Mexican leftist Andrés Manuel López Obrador wins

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Mexican leftist Andrés Manuel López Obrador wins.

MEXICO CITY — Riding a wave of populist anger fueled by rampant corruption and violence, the leftist Andrés Manuel López Obrador was elected president of Mexico on Sunday, in a landslide victory that upended the nation’s political establishment and handed him a sweeping mandate to reshape the country.

Mr. López Obrador’s win puts a leftist leader at the helm of Latin America’s second-largest economy for the first time in decades, a prospect that has filled millions of Mexicans with hope — and the nation’s elites with trepidation.

The outcome represents a clear rejection of the status quo in the nation, which for the last quarter century has been defined by a centrist vision and an embrace of globalization that many Mexicans feel has not served them.

The core promises of Mr. López Obrador’s campaign — to end corruption, reduce violence and address Mexico’s endemic poverty — were immensely popular with voters, but they come with questions he and his new government may struggle to answer.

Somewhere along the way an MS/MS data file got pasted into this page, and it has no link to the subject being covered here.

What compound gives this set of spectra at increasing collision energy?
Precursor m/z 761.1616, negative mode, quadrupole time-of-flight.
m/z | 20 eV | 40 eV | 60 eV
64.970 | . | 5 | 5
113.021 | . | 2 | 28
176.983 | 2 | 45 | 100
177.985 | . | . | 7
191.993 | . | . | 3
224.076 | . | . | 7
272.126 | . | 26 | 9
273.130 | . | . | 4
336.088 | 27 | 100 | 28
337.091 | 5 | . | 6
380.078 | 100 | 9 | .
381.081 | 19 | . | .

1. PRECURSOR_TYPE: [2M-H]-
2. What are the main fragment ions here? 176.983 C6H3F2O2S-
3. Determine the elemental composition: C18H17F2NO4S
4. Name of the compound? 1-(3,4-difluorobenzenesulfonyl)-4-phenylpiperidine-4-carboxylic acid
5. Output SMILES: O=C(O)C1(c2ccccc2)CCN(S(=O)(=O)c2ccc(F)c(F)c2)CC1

How he will pay for his ambitious slate of social programs without overspending and harming the economy? How will he rid the government of bad actors when some of those same people were a part of his campaign? Can he make a dent in the unyielding violence of the drug war, which left Mexico with more homicides last year than any time in the last two decades?

And how will Mr. López Obrador, a firebrand with a tendency to dismiss his critics in the media and elsewhere, govern?

In the end, the nation’s desire for change outweighed any of the misgivings the candidate inspired.

“It is time for a change, it’s time to go with López Obrador, and see what happens,” said Juan de Dios Rodríguez, 70, a farmer in the state of Hidalgo, a longtime bastion of the governing Institutional Revolutionary Party, or PRI, which has dominated politics in Mexico for nearly his entire life. “This will be my first time voting for a different party.”

In his third bid for the presidency, Mr. López Obrador, 64, won in what authorities called the largest election in Mexican history, with some 3,400 federal, state and local races contested in all.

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